Posted: Saturday November 10, 2012 2:55AM ; Updated: Saturday November 10, 2012 2:55AM
Lee Jenkins
Lee Jenkins>INSIDE THE NBA

With no time to waste, Lakers make right decision in firing Mike Brown

Story Highlights

With aging stars, L.A. did not have time to wait for Mike Brown's system to work

While his peers are shocked, the Lakers are now able to hire someone better

A Phil Jackson reunion is not out of the question and Mike D'Antoni is a possibility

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A fan at Friday's game made it clear who he wants as the next Lakers' coach.
A fan at Friday's game made it clear who he wants as the next Lakers' coach.
Mark J. Terrill/AP
Final

LOS ANGELES -- Firing Mike Brown after 6 percent of the NBA season, after five games with a new system, after a game-and-a-half with a full starting lineup, was cruel, distasteful and unfair. It was, in the words of Spurs head coach Gregg Popovich, premature. And, in the words of former Magic head coach Stan Van Gundy, ridiculous. And, in the words of Lakers interim head coach Bernie Bickerstaff, shocking. For most franchises, in most years, it also would have been wrong.

But there is nothing typical about the 2012-13 Los Angeles Lakers, a team with four potential Hall of Famers in the starting lineup, all of whom are nearing the end of contracts or careers. These are not the 2010-11 Miami Heat, with three megastars entering their prime, able to endure what head coach Erik Spoelstra constantly called "the process." In recent days, Brown reprised Spoelstra's pet term, but the Lakers were not interested in hearing it. You don't pair a 38-year-old Steve Nash with a 34-year-old Kobe Bryant with a 32-year-old Pau Gasol, and then acquire Dwight Howard 11 months from free agency, to embark on a mission of basketball discovery. This group has two seasons, max, to pick off a title. They refused to waste another day.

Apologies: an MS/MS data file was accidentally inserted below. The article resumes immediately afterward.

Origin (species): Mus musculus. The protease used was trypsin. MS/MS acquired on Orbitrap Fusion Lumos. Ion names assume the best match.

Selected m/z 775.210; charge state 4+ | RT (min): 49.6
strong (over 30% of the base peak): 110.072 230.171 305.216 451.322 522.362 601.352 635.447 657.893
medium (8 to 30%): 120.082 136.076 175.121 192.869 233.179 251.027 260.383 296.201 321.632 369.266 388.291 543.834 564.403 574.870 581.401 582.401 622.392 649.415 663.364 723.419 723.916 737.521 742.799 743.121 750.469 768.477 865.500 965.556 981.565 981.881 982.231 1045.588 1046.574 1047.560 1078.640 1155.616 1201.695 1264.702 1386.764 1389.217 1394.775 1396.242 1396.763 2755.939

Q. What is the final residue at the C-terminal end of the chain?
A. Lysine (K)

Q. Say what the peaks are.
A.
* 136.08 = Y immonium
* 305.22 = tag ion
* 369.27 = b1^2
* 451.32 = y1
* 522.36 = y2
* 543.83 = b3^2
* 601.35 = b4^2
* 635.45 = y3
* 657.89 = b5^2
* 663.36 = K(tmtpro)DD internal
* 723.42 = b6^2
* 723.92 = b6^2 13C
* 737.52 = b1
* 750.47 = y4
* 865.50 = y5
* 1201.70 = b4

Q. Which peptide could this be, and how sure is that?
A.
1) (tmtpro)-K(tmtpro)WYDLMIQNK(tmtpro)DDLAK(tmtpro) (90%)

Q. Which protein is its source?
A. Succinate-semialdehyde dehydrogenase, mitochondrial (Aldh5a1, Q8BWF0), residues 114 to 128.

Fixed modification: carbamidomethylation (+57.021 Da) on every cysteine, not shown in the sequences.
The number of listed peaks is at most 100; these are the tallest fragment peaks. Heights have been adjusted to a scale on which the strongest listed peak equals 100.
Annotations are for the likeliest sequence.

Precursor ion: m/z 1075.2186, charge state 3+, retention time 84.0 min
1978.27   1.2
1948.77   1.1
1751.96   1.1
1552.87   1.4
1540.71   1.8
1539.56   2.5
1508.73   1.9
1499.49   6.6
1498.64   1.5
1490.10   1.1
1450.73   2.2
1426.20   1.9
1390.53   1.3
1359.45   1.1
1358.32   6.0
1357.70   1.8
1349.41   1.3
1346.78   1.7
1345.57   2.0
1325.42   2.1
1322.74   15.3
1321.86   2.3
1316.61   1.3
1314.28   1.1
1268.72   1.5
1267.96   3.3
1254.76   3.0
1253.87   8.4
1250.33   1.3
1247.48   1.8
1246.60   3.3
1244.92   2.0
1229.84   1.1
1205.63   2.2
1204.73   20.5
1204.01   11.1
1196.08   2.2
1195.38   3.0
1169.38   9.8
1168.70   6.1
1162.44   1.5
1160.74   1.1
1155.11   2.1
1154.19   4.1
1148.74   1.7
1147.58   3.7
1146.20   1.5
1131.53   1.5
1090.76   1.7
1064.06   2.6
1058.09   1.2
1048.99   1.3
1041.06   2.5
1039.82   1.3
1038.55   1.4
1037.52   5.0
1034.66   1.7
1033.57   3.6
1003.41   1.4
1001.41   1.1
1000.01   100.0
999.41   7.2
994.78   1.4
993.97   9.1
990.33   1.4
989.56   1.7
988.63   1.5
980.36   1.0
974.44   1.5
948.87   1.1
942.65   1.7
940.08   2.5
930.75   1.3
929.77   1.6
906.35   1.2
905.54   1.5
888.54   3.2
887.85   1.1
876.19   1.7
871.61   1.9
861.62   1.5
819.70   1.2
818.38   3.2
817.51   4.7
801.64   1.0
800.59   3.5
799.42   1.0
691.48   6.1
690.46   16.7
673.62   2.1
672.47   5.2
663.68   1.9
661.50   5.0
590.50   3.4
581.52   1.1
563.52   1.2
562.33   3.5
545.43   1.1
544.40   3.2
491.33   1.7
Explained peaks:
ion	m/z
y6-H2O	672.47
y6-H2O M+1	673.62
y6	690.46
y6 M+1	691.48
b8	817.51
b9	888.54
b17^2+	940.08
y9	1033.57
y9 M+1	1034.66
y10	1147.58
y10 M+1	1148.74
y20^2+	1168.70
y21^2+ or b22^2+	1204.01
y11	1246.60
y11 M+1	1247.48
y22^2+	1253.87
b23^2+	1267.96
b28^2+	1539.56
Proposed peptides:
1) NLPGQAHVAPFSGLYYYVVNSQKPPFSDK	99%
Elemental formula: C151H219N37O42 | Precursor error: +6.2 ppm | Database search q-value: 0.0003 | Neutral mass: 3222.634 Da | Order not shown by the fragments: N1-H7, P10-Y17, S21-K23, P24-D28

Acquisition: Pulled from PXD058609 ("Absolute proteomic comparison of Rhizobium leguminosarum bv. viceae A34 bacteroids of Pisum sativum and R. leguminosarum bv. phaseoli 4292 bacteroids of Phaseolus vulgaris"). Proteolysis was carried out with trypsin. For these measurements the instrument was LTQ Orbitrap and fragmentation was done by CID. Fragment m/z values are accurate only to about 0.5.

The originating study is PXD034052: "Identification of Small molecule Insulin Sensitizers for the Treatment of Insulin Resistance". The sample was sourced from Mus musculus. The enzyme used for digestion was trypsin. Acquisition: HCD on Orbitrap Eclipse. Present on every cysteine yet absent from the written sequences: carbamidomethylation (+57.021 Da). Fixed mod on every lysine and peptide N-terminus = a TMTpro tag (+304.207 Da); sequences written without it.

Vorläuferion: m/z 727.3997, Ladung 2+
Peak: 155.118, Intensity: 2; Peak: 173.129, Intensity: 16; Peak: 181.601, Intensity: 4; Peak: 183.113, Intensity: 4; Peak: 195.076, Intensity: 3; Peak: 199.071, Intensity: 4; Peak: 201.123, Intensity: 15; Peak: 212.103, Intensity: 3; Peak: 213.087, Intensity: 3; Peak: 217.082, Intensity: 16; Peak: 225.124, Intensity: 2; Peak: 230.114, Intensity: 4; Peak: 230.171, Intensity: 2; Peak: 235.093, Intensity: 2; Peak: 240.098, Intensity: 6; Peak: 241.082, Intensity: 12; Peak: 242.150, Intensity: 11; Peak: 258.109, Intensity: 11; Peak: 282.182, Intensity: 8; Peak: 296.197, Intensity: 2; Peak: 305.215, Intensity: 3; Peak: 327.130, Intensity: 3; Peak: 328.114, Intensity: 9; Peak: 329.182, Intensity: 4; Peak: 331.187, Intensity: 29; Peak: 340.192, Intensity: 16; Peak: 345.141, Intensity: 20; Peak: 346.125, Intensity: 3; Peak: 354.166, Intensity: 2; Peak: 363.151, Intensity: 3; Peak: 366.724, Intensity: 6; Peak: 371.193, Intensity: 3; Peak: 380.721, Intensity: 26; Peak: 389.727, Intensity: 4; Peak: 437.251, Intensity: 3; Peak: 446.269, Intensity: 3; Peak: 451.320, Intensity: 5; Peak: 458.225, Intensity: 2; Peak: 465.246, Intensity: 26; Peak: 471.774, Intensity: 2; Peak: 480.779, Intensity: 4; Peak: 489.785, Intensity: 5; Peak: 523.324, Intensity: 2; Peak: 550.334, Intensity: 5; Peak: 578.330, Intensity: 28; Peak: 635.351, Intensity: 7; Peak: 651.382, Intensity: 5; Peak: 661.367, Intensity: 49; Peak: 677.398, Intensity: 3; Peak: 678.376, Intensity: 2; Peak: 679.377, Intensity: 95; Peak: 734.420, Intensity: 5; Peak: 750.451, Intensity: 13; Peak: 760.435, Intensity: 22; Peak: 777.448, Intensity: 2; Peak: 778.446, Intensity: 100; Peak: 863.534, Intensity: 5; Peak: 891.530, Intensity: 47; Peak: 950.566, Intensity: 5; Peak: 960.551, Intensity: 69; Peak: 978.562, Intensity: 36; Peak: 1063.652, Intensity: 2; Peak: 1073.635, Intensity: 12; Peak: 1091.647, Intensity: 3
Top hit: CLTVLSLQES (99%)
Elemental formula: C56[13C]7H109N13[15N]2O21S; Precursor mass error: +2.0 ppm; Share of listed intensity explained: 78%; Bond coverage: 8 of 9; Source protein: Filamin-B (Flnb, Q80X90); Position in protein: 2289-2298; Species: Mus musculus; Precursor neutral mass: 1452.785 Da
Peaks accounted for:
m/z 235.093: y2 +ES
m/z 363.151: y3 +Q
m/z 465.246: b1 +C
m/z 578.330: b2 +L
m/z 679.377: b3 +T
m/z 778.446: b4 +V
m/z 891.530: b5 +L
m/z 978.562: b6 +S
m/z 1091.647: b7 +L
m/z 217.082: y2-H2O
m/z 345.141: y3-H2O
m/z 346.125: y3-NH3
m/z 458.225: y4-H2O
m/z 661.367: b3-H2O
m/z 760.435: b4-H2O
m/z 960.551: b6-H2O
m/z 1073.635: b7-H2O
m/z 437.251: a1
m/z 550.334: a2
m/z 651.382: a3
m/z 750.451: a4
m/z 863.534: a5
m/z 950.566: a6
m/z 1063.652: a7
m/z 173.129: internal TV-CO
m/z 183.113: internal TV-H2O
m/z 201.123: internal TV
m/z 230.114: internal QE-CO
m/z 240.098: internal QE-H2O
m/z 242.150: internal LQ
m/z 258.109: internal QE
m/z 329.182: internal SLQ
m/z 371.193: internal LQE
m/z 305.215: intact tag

When Lakers forward Jordan Hill walked into the practice facility Friday, he saw Brown grinning in the parking lot, and they made small talk. Bryant, who had been texting with Brown the night before, cautioned Hill that they might be in for a five-hour shoot-around. Twenty minutes later, general manager Mitch Kupchak was telling the team their coach was gone. Players were shocked. Some of the young ones muttered, "L.A. is crazy." The move is indeed severe, but so are the stakes. "With this team, we didn't want to wait three months and find out it wasn't going to change," Kupchak said. "We had to make a quick decision."

If the Lakers preferred to be polite, they would have granted Brown another month, and he'd have probably guided the team back to .500 thanks to a softer schedule. The Lakers would have settled into sports purgatory, not driven enough to win a championship, not desperate enough to replace a coach. So, for a 24-hour news cycle, the Lakers will be blasted by Brown's peers, who are justifiably irate that he did not get a proper chance. But after the outrage fades, they will hire somebody better.

Since February, the Lakers front office has upgraded almost every corner of the roster. They cut loose point guard Derek Fisher because they were upgrading with Ramon Sessions, and then they cut loose Sessions because they were upgrading with Nash. They traded Andrew Bynum, an All Star, because Howard is a superior center. Now they have fired Brown because they know coaches on the market who will command more respect: Phil Jackson, obviously. Mike D'Antoni, definitely. Nate McMillan, probably.